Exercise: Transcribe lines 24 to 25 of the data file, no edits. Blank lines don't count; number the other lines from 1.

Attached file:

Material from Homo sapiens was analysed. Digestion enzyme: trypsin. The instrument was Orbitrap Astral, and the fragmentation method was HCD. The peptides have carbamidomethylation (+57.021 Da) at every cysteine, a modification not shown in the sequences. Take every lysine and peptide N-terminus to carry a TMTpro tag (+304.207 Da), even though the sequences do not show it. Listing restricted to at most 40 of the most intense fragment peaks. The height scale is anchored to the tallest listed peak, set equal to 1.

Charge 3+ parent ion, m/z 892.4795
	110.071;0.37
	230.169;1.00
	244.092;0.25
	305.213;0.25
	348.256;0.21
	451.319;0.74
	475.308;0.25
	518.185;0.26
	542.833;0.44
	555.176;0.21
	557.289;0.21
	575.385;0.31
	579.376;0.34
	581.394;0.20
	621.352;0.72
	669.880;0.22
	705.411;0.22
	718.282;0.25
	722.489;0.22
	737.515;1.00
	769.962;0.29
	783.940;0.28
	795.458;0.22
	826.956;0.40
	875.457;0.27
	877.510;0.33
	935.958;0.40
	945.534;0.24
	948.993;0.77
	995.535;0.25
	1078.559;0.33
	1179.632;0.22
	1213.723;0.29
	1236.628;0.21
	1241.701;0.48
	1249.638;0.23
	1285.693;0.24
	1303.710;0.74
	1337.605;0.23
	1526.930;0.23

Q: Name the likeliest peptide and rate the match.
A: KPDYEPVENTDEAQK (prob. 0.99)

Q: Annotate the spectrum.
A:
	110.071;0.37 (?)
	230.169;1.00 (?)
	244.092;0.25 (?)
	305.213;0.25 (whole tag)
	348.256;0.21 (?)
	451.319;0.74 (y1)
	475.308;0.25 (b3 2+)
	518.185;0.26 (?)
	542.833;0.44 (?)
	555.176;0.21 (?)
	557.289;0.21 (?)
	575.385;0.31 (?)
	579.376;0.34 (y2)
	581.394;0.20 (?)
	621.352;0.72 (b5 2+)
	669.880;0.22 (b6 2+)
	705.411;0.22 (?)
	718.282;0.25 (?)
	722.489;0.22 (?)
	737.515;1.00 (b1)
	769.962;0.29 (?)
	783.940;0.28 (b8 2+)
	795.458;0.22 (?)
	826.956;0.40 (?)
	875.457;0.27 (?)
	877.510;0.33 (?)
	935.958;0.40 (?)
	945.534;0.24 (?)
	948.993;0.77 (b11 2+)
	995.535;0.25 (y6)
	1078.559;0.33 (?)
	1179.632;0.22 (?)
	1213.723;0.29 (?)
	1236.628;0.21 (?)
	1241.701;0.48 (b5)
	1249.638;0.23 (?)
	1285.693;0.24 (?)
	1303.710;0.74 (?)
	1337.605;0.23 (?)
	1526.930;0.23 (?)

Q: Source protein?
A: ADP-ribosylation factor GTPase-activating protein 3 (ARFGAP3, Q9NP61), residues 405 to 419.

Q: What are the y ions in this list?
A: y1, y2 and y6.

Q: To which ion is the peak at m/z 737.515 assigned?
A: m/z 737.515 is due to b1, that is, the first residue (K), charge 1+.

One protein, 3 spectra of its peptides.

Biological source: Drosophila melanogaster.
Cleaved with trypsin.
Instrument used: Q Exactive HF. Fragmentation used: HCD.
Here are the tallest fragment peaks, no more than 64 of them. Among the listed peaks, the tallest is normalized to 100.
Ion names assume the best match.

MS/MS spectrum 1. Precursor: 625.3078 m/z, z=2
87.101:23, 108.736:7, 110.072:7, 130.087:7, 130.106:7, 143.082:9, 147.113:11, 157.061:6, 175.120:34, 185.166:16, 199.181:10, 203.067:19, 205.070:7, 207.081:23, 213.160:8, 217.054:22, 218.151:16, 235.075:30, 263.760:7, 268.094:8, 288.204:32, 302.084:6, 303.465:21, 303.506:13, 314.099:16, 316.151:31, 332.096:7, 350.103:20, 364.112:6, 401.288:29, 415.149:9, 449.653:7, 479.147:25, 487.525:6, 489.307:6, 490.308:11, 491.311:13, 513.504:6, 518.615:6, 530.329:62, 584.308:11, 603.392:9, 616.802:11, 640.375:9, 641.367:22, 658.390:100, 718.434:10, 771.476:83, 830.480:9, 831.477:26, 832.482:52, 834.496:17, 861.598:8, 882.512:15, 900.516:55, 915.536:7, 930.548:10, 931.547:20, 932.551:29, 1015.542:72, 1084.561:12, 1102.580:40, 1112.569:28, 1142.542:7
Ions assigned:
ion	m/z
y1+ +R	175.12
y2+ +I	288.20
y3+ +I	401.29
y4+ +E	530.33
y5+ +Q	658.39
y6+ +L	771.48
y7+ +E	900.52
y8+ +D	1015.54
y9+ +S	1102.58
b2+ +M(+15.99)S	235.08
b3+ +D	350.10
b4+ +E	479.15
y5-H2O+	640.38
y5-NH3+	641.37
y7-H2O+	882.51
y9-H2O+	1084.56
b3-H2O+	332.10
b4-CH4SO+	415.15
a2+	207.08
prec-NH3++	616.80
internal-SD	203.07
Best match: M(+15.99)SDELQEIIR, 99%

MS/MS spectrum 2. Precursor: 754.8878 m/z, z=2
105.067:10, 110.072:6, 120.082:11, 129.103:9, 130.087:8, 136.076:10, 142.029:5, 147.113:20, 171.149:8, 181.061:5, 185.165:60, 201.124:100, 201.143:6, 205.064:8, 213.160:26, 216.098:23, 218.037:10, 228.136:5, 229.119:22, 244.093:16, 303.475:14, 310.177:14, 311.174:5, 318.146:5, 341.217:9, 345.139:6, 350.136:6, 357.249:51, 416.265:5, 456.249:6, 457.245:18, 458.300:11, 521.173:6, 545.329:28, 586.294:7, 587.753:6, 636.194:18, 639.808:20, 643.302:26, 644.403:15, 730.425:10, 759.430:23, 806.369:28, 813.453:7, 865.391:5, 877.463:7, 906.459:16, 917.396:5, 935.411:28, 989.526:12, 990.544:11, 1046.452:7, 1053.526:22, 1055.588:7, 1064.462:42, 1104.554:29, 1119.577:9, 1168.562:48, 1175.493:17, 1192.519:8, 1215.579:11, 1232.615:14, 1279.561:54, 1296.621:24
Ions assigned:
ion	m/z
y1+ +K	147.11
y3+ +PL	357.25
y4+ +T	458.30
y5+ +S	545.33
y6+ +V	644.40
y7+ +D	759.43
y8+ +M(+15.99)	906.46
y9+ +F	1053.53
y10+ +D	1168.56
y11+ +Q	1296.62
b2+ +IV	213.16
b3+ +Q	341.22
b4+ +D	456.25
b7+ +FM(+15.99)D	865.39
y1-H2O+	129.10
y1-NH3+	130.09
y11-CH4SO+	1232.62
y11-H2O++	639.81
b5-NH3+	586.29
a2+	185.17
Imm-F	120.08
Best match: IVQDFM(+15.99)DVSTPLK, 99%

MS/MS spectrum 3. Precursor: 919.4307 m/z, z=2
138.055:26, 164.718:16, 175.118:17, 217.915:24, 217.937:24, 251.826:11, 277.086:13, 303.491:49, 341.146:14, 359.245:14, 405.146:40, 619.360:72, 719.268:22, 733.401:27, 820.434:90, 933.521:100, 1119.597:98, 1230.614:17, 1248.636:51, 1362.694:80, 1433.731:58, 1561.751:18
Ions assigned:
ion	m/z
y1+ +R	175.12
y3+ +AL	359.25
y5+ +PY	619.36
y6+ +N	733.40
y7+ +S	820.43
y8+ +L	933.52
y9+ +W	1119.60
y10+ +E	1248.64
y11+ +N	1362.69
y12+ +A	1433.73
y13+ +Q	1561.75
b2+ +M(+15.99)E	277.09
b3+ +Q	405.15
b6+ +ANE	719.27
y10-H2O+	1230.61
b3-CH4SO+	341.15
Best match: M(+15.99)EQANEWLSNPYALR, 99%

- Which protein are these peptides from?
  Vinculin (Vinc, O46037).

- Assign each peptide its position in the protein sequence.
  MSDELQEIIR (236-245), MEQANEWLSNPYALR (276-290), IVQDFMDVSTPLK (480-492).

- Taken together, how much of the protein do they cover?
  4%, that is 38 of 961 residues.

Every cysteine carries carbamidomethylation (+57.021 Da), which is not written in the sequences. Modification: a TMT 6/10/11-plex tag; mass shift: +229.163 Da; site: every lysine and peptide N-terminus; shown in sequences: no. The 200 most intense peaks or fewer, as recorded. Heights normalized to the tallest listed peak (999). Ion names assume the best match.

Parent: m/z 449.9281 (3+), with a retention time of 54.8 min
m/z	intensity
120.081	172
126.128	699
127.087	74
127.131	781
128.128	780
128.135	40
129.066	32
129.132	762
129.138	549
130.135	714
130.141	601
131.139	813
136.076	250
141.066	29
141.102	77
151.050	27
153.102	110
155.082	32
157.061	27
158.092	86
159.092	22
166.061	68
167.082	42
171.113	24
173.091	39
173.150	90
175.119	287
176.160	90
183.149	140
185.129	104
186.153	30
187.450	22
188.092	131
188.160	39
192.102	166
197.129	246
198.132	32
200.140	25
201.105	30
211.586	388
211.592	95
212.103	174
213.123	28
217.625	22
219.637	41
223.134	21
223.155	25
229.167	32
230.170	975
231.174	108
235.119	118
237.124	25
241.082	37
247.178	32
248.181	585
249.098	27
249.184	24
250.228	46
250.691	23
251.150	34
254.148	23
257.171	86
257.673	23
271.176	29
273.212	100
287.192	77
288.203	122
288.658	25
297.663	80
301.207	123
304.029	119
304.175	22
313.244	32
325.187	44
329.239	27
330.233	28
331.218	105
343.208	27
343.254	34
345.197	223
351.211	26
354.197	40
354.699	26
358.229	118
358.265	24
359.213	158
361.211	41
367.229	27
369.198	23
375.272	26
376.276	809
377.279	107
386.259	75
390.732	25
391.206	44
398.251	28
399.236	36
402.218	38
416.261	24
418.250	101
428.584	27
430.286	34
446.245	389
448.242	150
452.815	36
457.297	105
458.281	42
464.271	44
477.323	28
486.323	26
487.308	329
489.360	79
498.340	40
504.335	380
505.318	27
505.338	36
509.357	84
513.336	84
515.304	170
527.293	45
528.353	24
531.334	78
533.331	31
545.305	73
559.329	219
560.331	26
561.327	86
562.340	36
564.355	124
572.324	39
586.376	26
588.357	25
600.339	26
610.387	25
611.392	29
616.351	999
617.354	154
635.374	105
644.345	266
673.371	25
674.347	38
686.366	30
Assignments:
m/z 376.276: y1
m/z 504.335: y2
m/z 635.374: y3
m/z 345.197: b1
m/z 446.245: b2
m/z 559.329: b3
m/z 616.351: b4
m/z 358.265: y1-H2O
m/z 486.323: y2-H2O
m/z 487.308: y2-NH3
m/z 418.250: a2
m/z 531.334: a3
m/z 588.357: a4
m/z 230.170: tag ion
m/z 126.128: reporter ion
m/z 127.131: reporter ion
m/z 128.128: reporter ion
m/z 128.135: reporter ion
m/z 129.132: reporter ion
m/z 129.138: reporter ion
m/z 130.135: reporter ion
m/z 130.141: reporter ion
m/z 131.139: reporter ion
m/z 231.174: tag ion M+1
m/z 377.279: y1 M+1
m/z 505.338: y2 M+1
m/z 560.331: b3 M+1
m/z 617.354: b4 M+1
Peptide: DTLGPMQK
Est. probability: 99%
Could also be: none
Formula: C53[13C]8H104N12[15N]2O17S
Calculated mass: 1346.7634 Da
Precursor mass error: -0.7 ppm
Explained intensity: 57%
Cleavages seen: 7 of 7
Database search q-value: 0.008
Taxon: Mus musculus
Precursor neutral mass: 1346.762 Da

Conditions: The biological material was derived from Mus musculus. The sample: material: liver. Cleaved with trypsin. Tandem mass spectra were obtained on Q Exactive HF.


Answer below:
	783.940;0.28
	795.458;0.22